Obama’s New Deportation Policy: Maybe Too Late, but Not Too Little

Obama’s New Deportation Policy: Maybe Too Late, but Not Too Little

Obama’s New Deportation Policy: Maybe Too Late, but Not Too Little

While the new policy is clearly politically motivated, it still has the potential to help hundreds of thousands of undocumented young people. 


(AP Photo/Matt York)

After years of complaints from immigration rights groups about the administration’s deportation policy—which is expected to toss 400,000 immigrants from the country this year—the White House announced a significant policy shift this morning. The Department of Homeland Security said that young people (between 16 and 30) who have no criminal histories will be issued work visas allowing them to find work and stay in the country.

Despite the stark-naked political motivations—to win over Latino voters and box out Congressional Republicans, who have been talking about introducing legislation with similar intent—the policy change is still meaningful. (And it shouldn’t really be a surprise that politicians do things for political reasons, though I think undocumented young people could legitimately wonder why this wasn’t enacted two years ago, when it was clear the DREAM Act was dead in Congress).

Under the new policy, as many as 800,000 young undocumented immigrants could stay in the country indefinitely if they are between 16 and 30, have no criminal histories, have been in the country for at least five continuous years, and graduated from high school (or obtained a GED, or served in the military). Under those qualifications, they can obtain a two-year visa with no limits on how often it can be renewed.

This is doubtless a huge relief to many people who came to the country without documentation when they were young and have known no other home, and have been trying to build a life while under constant fear of deportation.

Unlike previous easements of deportation policy, like last summer’s announcement that only people with criminal histories would be targeted, this shift is important because the government will issue work visas conferring legitimate legal status on people instead of just granting an understanding that they won’t be deported. Also, the policy is affirmative, meaning one can approach DHS and apply for the visa instead of waiting to be caught by authorities.

But there are several important caveats. Since this is an executive action, it could (and likely would) be reversed by President Romney in six months. Granted, the administration had no choice to go this route, since House Republicans have already declared the DREAM Act dead, but undocumented young people still know they are walking on shaky ground even with the new policy.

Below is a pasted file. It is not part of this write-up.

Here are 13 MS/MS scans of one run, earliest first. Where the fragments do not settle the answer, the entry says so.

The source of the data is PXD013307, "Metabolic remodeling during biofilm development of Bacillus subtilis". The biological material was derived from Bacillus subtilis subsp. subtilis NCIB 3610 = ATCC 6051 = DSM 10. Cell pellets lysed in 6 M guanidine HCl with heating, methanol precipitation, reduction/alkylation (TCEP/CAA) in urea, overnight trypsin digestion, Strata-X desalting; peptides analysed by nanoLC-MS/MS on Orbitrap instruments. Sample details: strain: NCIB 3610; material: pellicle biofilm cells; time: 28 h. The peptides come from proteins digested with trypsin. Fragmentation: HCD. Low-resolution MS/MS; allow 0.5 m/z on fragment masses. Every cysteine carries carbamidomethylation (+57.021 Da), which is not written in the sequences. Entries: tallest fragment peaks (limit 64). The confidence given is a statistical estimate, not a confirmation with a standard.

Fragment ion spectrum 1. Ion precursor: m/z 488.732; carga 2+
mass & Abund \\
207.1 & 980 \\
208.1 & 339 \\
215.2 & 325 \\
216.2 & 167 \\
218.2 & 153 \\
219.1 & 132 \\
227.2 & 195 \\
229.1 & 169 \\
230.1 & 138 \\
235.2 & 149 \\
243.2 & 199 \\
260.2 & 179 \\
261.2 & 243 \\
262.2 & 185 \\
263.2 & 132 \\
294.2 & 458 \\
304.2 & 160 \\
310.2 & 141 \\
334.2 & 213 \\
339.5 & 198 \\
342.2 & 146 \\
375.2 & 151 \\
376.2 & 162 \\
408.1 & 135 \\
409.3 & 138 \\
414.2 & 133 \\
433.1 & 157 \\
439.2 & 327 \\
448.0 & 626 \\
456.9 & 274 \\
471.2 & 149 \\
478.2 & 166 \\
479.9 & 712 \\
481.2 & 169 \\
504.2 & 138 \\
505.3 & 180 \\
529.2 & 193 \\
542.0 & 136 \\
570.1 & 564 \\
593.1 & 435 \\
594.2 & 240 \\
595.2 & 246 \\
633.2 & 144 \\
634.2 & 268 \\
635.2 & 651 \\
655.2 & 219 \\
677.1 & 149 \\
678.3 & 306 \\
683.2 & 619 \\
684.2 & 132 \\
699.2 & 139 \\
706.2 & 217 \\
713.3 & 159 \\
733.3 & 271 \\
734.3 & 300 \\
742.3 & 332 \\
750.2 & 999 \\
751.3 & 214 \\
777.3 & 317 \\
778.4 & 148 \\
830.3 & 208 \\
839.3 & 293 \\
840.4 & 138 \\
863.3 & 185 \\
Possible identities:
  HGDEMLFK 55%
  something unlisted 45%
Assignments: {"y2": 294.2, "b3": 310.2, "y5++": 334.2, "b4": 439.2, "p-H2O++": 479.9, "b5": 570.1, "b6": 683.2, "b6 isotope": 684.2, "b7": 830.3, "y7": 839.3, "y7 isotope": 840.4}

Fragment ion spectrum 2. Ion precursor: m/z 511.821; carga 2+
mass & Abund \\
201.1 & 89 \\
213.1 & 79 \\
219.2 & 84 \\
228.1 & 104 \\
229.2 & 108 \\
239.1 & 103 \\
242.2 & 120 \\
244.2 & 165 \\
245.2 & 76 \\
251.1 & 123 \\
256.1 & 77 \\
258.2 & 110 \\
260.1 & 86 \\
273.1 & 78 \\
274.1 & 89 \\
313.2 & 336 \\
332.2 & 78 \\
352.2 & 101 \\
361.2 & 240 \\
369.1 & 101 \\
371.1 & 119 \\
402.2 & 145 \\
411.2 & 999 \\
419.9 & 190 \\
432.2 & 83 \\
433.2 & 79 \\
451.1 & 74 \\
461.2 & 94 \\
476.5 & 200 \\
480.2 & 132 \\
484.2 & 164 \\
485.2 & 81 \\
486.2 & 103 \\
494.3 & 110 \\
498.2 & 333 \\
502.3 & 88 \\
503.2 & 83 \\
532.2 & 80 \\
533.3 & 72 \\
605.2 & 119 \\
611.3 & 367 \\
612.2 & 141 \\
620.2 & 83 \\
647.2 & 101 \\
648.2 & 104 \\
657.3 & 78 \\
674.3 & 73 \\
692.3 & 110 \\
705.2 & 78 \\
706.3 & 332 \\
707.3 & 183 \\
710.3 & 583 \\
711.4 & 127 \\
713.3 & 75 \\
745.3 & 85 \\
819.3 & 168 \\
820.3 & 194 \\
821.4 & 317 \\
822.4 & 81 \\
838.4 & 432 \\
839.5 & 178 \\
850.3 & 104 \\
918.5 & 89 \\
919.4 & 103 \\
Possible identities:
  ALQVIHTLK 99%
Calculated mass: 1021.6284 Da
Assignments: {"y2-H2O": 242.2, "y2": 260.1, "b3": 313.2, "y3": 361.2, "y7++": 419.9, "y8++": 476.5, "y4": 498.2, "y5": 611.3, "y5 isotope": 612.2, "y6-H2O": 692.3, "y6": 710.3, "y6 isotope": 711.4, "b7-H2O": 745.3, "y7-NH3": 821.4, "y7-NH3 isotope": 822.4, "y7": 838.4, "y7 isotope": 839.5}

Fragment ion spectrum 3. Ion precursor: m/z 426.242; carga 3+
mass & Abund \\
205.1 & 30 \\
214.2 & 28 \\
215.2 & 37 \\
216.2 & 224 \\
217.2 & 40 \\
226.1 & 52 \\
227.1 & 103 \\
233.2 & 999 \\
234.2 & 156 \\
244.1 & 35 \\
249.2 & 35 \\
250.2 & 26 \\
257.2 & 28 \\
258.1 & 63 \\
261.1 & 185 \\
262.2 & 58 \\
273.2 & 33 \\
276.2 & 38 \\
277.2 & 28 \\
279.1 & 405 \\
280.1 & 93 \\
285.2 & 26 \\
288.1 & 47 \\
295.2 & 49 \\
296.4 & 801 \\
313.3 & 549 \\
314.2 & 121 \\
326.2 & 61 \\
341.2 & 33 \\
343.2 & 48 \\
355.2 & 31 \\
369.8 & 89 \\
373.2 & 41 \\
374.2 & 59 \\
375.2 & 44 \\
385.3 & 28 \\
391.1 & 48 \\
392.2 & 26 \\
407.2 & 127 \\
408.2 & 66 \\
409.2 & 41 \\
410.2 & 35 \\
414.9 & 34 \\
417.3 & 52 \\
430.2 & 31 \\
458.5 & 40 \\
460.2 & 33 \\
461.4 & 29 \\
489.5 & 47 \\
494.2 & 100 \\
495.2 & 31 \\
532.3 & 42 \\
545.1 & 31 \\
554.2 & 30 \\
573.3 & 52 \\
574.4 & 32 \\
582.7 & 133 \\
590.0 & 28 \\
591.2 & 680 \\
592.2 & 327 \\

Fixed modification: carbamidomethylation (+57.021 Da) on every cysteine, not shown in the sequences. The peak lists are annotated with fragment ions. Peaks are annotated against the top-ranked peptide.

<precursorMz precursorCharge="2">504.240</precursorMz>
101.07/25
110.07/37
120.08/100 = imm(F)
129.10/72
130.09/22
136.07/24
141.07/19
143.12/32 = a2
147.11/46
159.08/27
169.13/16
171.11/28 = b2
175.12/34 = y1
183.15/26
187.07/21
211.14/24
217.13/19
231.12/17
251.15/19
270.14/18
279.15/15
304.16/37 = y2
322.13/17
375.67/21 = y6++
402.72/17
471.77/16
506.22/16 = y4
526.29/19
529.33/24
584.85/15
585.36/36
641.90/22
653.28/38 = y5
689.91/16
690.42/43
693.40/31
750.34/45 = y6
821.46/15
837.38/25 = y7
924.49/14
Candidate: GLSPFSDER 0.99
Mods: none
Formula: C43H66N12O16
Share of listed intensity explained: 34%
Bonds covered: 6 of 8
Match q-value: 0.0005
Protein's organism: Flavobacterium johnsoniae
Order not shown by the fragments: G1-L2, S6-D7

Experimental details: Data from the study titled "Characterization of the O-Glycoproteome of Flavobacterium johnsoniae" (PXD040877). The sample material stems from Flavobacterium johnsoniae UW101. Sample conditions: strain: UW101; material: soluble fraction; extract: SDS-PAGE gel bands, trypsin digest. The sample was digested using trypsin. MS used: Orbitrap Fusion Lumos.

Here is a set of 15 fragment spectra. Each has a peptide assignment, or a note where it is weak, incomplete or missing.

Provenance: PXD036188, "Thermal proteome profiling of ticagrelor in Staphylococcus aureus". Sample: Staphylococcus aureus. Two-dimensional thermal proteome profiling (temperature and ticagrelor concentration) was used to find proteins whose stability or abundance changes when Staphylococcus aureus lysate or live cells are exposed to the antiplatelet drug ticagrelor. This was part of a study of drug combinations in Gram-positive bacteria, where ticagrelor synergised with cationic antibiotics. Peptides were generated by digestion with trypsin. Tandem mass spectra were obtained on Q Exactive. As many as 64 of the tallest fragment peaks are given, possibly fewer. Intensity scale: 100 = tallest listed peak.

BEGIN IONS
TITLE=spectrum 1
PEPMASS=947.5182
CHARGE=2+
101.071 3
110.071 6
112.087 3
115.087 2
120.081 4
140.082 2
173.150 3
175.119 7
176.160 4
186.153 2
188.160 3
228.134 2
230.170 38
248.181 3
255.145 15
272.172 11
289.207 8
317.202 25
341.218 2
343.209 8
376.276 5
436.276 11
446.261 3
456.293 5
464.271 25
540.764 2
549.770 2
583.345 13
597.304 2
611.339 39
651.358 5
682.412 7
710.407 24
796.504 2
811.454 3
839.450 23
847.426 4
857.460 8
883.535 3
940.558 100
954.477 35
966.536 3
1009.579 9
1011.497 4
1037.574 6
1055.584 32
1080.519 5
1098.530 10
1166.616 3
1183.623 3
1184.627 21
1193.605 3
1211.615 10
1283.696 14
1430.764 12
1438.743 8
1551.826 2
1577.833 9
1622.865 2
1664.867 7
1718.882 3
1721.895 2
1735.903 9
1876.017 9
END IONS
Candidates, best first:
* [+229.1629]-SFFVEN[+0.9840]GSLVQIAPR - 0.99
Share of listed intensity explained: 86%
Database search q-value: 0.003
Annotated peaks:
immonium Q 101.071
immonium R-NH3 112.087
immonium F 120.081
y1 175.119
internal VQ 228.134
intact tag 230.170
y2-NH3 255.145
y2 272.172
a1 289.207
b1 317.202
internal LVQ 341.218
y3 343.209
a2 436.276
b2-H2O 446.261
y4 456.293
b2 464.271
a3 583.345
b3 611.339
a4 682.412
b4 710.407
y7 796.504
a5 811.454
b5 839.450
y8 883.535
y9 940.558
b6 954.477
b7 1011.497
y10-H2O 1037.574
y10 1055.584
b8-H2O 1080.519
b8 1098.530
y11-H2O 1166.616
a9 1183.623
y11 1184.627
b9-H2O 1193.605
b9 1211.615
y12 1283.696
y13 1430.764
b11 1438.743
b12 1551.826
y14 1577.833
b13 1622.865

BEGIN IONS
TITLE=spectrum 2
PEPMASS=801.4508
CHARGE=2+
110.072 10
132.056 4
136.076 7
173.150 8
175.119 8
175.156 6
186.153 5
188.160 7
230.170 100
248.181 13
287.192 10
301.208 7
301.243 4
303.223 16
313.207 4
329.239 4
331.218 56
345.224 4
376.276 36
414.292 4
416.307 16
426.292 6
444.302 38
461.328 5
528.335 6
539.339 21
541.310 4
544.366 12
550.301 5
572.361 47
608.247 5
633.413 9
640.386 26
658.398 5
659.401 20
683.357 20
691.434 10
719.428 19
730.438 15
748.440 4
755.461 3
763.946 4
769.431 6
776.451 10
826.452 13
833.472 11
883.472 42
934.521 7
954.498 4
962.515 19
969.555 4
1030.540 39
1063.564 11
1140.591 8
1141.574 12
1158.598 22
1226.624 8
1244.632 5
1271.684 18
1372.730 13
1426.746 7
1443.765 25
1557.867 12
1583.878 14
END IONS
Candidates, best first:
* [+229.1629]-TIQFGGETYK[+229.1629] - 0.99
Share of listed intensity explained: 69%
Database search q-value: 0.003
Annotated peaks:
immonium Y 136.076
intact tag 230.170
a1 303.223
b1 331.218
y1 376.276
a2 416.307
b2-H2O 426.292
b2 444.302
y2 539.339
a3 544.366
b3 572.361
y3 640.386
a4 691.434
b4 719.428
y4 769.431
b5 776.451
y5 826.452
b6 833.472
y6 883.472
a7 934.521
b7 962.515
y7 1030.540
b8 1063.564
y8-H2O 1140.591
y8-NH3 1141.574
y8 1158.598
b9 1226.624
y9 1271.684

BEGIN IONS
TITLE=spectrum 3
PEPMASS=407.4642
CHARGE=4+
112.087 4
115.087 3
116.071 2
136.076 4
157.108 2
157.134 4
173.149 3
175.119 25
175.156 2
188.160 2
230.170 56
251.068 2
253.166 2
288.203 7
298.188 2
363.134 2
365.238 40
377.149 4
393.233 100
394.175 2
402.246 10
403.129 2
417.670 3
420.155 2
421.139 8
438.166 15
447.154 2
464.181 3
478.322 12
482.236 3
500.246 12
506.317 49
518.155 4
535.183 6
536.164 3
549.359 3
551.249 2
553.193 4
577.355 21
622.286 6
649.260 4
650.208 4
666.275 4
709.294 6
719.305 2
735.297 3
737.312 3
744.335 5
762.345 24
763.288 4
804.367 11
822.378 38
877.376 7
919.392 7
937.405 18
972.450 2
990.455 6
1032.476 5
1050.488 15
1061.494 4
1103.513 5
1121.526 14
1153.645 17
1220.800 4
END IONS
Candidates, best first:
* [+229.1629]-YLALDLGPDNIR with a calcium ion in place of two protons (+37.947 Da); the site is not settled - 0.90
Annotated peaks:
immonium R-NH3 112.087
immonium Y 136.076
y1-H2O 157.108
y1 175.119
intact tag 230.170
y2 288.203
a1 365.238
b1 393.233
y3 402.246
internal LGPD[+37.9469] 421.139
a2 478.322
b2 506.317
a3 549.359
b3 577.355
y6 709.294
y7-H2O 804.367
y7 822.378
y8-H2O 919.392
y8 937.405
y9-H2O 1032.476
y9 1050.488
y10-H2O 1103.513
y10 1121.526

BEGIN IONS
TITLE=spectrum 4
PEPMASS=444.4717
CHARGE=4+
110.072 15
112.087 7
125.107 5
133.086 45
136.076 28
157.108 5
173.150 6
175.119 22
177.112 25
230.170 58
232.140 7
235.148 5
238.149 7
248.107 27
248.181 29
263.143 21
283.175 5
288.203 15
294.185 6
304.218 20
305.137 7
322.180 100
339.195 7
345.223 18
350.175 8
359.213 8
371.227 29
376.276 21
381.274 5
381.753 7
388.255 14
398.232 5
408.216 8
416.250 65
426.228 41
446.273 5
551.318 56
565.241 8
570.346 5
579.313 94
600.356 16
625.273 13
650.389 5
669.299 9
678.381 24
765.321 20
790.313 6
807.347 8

Previous administration efforts to ease deportations also create reasons to be skeptical. Though the administration claimed it would exercise discretion and deport only those with violent criminal histories, deportations only dropped an almost imperceptible two percent.

Without question, the new policy isn’t enough and the undocumented need a comprehensive immigration strategy to be enshrined through legislation. But with Republicans like Rubio already saying the new policy is “welcome news,” the administration may be pulling the debate to the left and making a comprehensive solution more likely.

Thank you for reading The Nation

We hope you enjoyed the story you just read, just one of the many incisive, deeply-reported articles we publish daily. Now more than ever, we need fearless journalism that shifts the needle on important issues, uncovers malfeasance and corruption, and uplifts voices and perspectives that often go unheard in mainstream media.

Throughout this critical election year and a time of media austerity and renewed campus activism and rising labor organizing, independent journalism that gets to the heart of the matter is more critical than ever before. Donate right now and help us hold the powerful accountable, shine a light on issues that would otherwise be swept under the rug, and build a more just and equitable future.

For nearly 160 years, The Nation has stood for truth, justice, and moral clarity. As a reader-supported publication, we are not beholden to the whims of advertisers or a corporate owner. But it does take financial resources to report on stories that may take weeks or months to properly investigate, thoroughly edit and fact-check articles, and get our stories into the hands of readers.

Donate today and stand with us for a better future. Thank you for being a supporter of independent journalism.

Ad Policy